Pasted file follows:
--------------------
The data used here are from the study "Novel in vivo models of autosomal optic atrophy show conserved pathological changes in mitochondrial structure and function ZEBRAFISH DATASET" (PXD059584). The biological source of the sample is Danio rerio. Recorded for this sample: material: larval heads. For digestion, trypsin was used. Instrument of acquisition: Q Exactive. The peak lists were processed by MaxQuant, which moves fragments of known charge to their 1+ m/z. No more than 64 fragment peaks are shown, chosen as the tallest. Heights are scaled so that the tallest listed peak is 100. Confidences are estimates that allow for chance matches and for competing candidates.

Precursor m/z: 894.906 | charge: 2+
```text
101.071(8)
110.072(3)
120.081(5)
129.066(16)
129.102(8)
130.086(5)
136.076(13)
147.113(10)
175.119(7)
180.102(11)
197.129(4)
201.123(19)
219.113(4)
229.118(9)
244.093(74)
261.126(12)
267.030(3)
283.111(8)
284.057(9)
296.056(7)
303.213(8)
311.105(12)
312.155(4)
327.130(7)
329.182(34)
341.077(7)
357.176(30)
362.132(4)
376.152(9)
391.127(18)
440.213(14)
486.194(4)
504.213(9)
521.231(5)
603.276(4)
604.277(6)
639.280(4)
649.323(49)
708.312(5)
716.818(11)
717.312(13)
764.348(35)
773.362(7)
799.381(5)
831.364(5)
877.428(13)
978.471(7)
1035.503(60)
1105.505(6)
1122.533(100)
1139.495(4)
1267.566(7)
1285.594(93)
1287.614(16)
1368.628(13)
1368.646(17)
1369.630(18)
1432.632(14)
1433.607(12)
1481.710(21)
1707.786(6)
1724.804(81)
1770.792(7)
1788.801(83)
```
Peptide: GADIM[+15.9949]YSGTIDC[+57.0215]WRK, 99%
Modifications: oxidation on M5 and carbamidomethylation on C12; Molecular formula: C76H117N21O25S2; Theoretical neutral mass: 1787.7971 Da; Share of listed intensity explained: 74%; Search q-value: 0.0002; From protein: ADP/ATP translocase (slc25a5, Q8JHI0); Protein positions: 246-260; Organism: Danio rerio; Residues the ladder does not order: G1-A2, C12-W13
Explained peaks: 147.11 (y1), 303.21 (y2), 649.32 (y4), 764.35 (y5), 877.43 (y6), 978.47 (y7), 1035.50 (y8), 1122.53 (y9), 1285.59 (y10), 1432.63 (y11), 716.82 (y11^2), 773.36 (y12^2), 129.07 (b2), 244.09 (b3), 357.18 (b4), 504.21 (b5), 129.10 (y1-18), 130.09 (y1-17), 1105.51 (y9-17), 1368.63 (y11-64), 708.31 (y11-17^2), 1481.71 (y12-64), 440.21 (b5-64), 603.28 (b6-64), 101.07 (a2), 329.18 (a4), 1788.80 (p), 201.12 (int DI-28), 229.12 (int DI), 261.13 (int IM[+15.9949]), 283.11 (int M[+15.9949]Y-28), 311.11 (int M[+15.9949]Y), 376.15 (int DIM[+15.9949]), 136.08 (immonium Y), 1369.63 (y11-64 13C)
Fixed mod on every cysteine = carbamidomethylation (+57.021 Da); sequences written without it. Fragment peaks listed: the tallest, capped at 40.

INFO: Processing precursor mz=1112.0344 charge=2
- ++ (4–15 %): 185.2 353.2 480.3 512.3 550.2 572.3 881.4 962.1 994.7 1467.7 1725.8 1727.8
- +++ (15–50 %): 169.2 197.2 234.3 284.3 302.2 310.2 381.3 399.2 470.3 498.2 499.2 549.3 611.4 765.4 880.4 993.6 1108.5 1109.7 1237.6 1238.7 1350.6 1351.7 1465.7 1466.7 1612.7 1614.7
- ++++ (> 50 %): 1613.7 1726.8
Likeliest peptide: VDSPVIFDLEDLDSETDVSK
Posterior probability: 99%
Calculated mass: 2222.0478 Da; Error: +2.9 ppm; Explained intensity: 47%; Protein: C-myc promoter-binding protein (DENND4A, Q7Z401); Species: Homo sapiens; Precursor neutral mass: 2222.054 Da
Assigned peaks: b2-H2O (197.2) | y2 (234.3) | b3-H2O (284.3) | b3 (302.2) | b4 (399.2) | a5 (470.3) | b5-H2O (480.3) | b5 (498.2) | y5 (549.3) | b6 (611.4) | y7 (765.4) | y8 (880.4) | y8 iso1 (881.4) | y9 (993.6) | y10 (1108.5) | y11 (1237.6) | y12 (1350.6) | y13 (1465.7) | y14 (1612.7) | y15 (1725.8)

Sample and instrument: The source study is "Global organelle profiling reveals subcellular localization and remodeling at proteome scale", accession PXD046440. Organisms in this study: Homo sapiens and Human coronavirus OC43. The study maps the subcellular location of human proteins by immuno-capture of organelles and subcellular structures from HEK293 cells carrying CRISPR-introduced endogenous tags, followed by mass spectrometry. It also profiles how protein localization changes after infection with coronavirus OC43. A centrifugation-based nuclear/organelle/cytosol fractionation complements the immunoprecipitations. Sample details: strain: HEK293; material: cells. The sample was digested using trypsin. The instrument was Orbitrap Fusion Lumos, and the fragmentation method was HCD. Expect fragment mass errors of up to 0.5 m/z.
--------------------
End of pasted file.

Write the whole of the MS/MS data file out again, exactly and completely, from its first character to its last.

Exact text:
The data used here are from the study "Novel in vivo models of autosomal optic atrophy show conserved pathological changes in mitochondrial structure and function ZEBRAFISH DATASET" (PXD059584). The biological source of the sample is Danio rerio. Recorded for this sample: material: larval heads. For digestion, trypsin was used. Instrument of acquisition: Q Exactive. The peak lists were processed by MaxQuant, which moves fragments of known charge to their 1+ m/z. No more than 64 fragment peaks are shown, chosen as the tallest. Heights are scaled so that the tallest listed peak is 100. Confidences are estimates that allow for chance matches and for competing candidates.

Precursor m/z: 894.906 | charge: 2+
```text
101.071(8)
110.072(3)
120.081(5)
129.066(16)
129.102(8)
130.086(5)
136.076(13)
147.113(10)
175.119(7)
180.102(11)
197.129(4)
201.123(19)
219.113(4)
229.118(9)
244.093(74)
261.126(12)
267.030(3)
283.111(8)
284.057(9)
296.056(7)
303.213(8)
311.105(12)
312.155(4)
327.130(7)
329.182(34)
341.077(7)
357.176(30)
362.132(4)
376.152(9)
391.127(18)
440.213(14)
486.194(4)
504.213(9)
521.231(5)
603.276(4)
604.277(6)
639.280(4)
649.323(49)
708.312(5)
716.818(11)
717.312(13)
764.348(35)
773.362(7)
799.381(5)
831.364(5)
877.428(13)
978.471(7)
1035.503(60)
1105.505(6)
1122.533(100)
1139.495(4)
1267.566(7)
1285.594(93)
1287.614(16)
1368.628(13)
1368.646(17)
1369.630(18)
1432.632(14)
1433.607(12)
1481.710(21)
1707.786(6)
1724.804(81)
1770.792(7)
1788.801(83)
```
Peptide: GADIM[+15.9949]YSGTIDC[+57.0215]WRK, 99%
Modifications: oxidation on M5 and carbamidomethylation on C12; Molecular formula: C76H117N21O25S2; Theoretical neutral mass: 1787.7971 Da; Share of listed intensity explained: 74%; Search q-value: 0.0002; From protein: ADP/ATP translocase (slc25a5, Q8JHI0); Protein positions: 246-260; Organism: Danio rerio; Residues the ladder does not order: G1-A2, C12-W13
Explained peaks: 147.11 (y1), 303.21 (y2), 649.32 (y4), 764.35 (y5), 877.43 (y6), 978.47 (y7), 1035.50 (y8), 1122.53 (y9), 1285.59 (y10), 1432.63 (y11), 716.82 (y11^2), 773.36 (y12^2), 129.07 (b2), 244.09 (b3), 357.18 (b4), 504.21 (b5), 129.10 (y1-18), 130.09 (y1-17), 1105.51 (y9-17), 1368.63 (y11-64), 708.31 (y11-17^2), 1481.71 (y12-64), 440.21 (b5-64), 603.28 (b6-64), 101.07 (a2), 329.18 (a4), 1788.80 (p), 201.12 (int DI-28), 229.12 (int DI), 261.13 (int IM[+15.9949]), 283.11 (int M[+15.9949]Y-28), 311.11 (int M[+15.9949]Y), 376.15 (int DIM[+15.9949]), 136.08 (immonium Y), 1369.63 (y11-64 13C)
Fixed mod on every cysteine = carbamidomethylation (+57.021 Da); sequences written without it. Fragment peaks listed: the tallest, capped at 40.

INFO: Processing precursor mz=1112.0344 charge=2
- ++ (4–15 %): 185.2 353.2 480.3 512.3 550.2 572.3 881.4 962.1 994.7 1467.7 1725.8 1727.8
- +++ (15–50 %): 169.2 197.2 234.3 284.3 302.2 310.2 381.3 399.2 470.3 498.2 499.2 549.3 611.4 765.4 880.4 993.6 1108.5 1109.7 1237.6 1238.7 1350.6 1351.7 1465.7 1466.7 1612.7 1614.7
- ++++ (> 50 %): 1613.7 1726.8
Likeliest peptide: VDSPVIFDLEDLDSETDVSK
Posterior probability: 99%
Calculated mass: 2222.0478 Da; Error: +2.9 ppm; Explained intensity: 47%; Protein: C-myc promoter-binding protein (DENND4A, Q7Z401); Species: Homo sapiens; Precursor neutral mass: 2222.054 Da
Assigned peaks: b2-H2O (197.2) | y2 (234.3) | b3-H2O (284.3) | b3 (302.2) | b4 (399.2) | a5 (470.3) | b5-H2O (480.3) | b5 (498.2) | y5 (549.3) | b6 (611.4) | y7 (765.4) | y8 (880.4) | y8 iso1 (881.4) | y9 (993.6) | y10 (1108.5) | y11 (1237.6) | y12 (1350.6) | y13 (1465.7) | y14 (1612.7) | y15 (1725.8)

Sample and instrument: The source study is "Global organelle profiling reveals subcellular localization and remodeling at proteome scale", accession PXD046440. Organisms in this study: Homo sapiens and Human coronavirus OC43. The study maps the subcellular location of human proteins by immuno-capture of organelles and subcellular structures from HEK293 cells carrying CRISPR-introduced endogenous tags, followed by mass spectrometry. It also profiles how protein localization changes after infection with coronavirus OC43. A centrifugation-based nuclear/organelle/cytosol fractionation complements the immunoprecipitations. Sample details: strain: HEK293; material: cells. The sample was digested using trypsin. The instrument was Orbitrap Fusion Lumos, and the fragmentation method was HCD. Expect fragment mass errors of up to 0.5 m/z.